What is Sin?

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Let’s talk about premarital sex; it’s been on my mind today after watching The Real World last night (I know, less trashy television, more job hunting; but a girl needs to indulge in her guilty pleasures every once in a while). Before I start, let me begin by saying that I was born and raised Catholic, so this will be written from a Christian point of view. Do I celebrate Mass every Sunday? No. Do I believe all of the doctrine of the Catholic Church? No. Would some people argue that I’m not a true Catholic because of my answers to the previous question? Probably (that’s a whole other post, my friends). But, do I believe that people should avoid having sex before marriage, as the Catholic Church teaches? Absolutely, yes.

Now, before you run off, scared that I’m about to get up on my religious high horse, let me stop you. I had sex before marriage. I won’t judge you if you did too. I won’t judge you if you completely disagree with everything I’m about to say. I’m going to talk about what I think about sin, but not in the way you might expect. If I haven’t scared you off just yet, go ahead and keep reading. And don’t be afraid to leave a comment – whether you agree or disagree – I’m all for a healthy debate.

What is Sin?

Many religious people think of sin as something that should be avoided so that you will not be punished by the wrath of God. “Don’t sin,” they say, “because you will face eternal suffering in hell.” Many people believe you shouldn’t have sex before marriage because if you do, you will have sinned and God will be mad at you. If you sin, you will need to repent and ask for forgiveness. God forbid you die before you ask for forgiveness, because if you do, you will go directly to hell, do not pass Go, no “get out of jail free card” available. Just don’t sin; you don’t want to be punished forever in the next life.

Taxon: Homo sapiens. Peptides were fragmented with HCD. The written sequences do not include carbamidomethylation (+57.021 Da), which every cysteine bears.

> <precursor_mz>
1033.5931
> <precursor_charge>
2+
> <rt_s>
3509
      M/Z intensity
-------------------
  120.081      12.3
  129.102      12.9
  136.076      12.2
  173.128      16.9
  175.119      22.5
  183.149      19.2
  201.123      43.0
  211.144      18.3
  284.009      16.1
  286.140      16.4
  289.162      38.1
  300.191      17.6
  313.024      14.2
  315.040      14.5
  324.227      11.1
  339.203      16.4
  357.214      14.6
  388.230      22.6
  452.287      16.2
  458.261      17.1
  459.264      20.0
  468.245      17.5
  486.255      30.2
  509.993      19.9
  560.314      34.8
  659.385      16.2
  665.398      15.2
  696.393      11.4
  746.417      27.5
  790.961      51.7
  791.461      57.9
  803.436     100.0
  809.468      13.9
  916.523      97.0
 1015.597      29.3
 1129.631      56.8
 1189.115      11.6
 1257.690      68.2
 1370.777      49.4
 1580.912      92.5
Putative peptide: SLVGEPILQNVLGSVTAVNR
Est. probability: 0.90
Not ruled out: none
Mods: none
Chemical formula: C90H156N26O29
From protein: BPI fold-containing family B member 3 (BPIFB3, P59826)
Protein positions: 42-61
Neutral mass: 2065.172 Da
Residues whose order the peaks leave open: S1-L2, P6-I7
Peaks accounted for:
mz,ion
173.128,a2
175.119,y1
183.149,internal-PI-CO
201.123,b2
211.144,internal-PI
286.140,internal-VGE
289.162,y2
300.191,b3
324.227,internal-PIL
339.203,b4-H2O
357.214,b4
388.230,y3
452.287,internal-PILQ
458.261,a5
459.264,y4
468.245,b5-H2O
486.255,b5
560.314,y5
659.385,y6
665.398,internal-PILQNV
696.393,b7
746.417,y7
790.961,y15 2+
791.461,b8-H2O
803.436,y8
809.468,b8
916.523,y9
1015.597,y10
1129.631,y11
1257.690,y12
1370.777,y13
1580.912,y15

I have a different view. God loves you, that’s what God is: Love. This isn’t to say that loving someone means you never punish them – parents punish their children every day. But parents also don’t eternally punish their children because of mistakes, even if the child never fully understands what she did wrong or never admits to the wrongdoing or never apologizes. Thank God for that, by the way; one time, when I was five, I snuck off to the bathroom and flushed a taco down the toilet because my mom told me I had to finish all my food, and when she asked where the taco went I lied and claimed I ate it while going to the bathroom. Disgusting, I know, but I didn’t want that taco and didn’t know what else to do! My mom knew I was lying and scolded me, but I never apologized (or at least, never apologized sincerely). I still don’t think I was entirely wrong for flushing that taco, but I digress. Most loving parents don’t disown their child forever because he shoplifted or did drugs – they love their child and try to help him so that he can have a better, happier life. And if the child doesn’t change, well, that parent still loves and wishes the best for the child. They hope he will repent, change his ways, and find happiness.

I think God is the same as a loving parent. I believe God doesn’t want you to sin because there’s a good chance the sin will make life more difficult for you. The sinful act will hurt you, cause you unnecessary pain and strife, and steal from your happiness. When we hold the traditional view of sin and eternal damnation, we are getting lost in translation. We naturally think of punishment as something that someone else forces upon us: when we misbehave, our parents give us a time out, or when we forget to turn in our homework, our teacher gives us a bad grade. We grow up with this concrete understanding of the word punishment, so it’s no wonder that’s how we read and understand it in the Bible. But what if God didn’t mean punishment in the same way? What if God doesn’t want us to sin, not because He will send us to hell in the future, but because our sin will put us through a figurative “hell on earth” right now?